Content area assessment testing:All Tennessee teachers must pass the Praxis Principles of Learning and Teaching exam for the grade level they plan to teach, as well as the Praxis II content area exam for their proposed area of licensure. Areas include:
You will participate in a practicum during the early part of your teacher education program. During this time, you will observe classroom teachers at work, gleaning valuable knowledge and techniques from them. You may even be asked to lead the class from time to time.
In addition to your practicum, as a part of your Initial Licensure Application, your college/university teacher education program must verify your practical experience gained while enrolled. An enhanced student teaching semester or verified teaching experience must be documented. Student teaching usually occurs in the latter part of your college program, and involves placing you full-time into a classroom specific to the grade level and subject matter you plan to teach. You will lead the class in instruction, manage the class on a day-to-day basis, and perform all expected duties of a classroom teacher. Your performance will be evaluated as well.
Have you completed your teacher education program, received at least a bachelor’s degree, completed your student teaching experience, and passed all necessary exams? If so, you are ready to apply for teacher licensure in Tennessee.
This will be done by the teacher preparation institution in which you attended. Along with your application, they will mail the following documentation to the Tennessee Department of Education:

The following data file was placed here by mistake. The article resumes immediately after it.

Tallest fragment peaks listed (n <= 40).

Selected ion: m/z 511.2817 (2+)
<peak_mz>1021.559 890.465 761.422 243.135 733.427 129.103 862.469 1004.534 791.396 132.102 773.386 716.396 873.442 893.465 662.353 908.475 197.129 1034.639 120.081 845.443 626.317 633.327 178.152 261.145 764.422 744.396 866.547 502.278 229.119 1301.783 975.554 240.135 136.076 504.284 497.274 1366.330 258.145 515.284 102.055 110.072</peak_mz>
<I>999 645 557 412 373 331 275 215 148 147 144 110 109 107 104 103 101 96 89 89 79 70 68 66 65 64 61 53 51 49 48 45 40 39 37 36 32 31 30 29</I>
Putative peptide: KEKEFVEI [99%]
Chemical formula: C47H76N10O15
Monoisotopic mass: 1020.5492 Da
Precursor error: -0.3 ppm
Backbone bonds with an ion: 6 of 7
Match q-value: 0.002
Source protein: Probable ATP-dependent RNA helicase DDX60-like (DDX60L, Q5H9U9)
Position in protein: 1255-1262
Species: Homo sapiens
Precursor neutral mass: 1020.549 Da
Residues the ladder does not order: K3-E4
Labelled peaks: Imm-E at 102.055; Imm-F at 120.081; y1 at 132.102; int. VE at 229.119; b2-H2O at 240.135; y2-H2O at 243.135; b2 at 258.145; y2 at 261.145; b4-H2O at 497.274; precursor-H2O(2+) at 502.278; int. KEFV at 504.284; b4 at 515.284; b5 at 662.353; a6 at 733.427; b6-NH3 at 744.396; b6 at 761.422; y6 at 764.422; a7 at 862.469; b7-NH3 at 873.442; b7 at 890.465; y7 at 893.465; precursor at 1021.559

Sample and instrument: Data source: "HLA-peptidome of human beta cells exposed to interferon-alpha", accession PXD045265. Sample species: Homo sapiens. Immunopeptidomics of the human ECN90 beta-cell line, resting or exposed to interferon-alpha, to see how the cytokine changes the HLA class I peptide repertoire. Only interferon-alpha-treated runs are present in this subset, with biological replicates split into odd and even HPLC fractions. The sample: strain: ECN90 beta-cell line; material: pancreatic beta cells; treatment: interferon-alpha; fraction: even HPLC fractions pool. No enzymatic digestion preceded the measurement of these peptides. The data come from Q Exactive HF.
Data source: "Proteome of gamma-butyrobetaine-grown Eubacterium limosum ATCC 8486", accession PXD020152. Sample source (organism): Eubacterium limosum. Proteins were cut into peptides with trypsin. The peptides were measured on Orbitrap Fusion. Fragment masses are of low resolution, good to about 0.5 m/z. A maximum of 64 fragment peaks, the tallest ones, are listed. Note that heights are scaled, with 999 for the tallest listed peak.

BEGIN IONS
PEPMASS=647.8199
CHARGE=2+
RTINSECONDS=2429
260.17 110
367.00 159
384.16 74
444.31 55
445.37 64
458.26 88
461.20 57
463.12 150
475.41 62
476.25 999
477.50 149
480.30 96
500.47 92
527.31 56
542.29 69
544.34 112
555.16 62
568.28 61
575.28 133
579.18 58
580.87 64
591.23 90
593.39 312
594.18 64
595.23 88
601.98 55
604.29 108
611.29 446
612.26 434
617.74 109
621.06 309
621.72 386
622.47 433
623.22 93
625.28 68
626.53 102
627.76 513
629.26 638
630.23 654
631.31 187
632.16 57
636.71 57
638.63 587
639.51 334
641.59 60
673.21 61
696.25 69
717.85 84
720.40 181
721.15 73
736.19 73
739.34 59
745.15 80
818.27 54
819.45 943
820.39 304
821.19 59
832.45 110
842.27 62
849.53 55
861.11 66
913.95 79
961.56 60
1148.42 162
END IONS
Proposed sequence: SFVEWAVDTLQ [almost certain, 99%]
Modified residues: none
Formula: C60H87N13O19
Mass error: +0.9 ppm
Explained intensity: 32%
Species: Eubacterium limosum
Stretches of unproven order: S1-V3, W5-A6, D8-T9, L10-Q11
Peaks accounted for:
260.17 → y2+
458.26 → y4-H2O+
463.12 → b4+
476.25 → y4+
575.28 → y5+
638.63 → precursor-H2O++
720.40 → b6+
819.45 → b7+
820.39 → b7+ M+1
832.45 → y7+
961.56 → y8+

Mail all of the above to Tennessee Department of Education, Office of Teacher Licensing, 710 James Robertson Parkway, 4th Floor, Andrew Johnson Tower, Nashville, TN 37243.
While you do not have to undergo a criminal history background check to obtain your teaching license in Tennessee, you must be checked before a Tennessee school will hire you to work with children. Cogent Systems will fingerprint you and process the information for the Tennessee Bureau of Investigation (TBI). You are responsible for all fees associated with this process. Visit this link to schedule a fingerprinting appointment with Cogent Systems. It may take up to four weeks to process your background check.
Acquire more information about the certification process by contacting Tennessee colleges and universities offering approved teacher education programs.
If you require more information on the teacher licensing process in Tennessee, contact the Office of Teacher Licensing of the Tennessee Department of Education at 615-532-4885 or Education.Licensing@tn.gov.
**Teacher Retention Sources - U.S. Department of Education, National Center for Education, Statistics Schools and Staffing Survey, 1999–2000 (“Public School Teacher Questionnaire,” “Private School Teacher Questionnaire,” and “Public Charter School Teacher Questionnaire”), and 2000–01 Teacher Follow-up Survey (“Questionnaire for Current Teachers” and “Questionnaire for Former Teachers,” Table 1.01). Washington, DC.
State estimations based on analysis by Richard Ingersoll, Professor of Education and Sociology, University of Pennsylvania, from the National Center for Education Statistics Student and Staffing Survey, and therefore include a slight margin of error.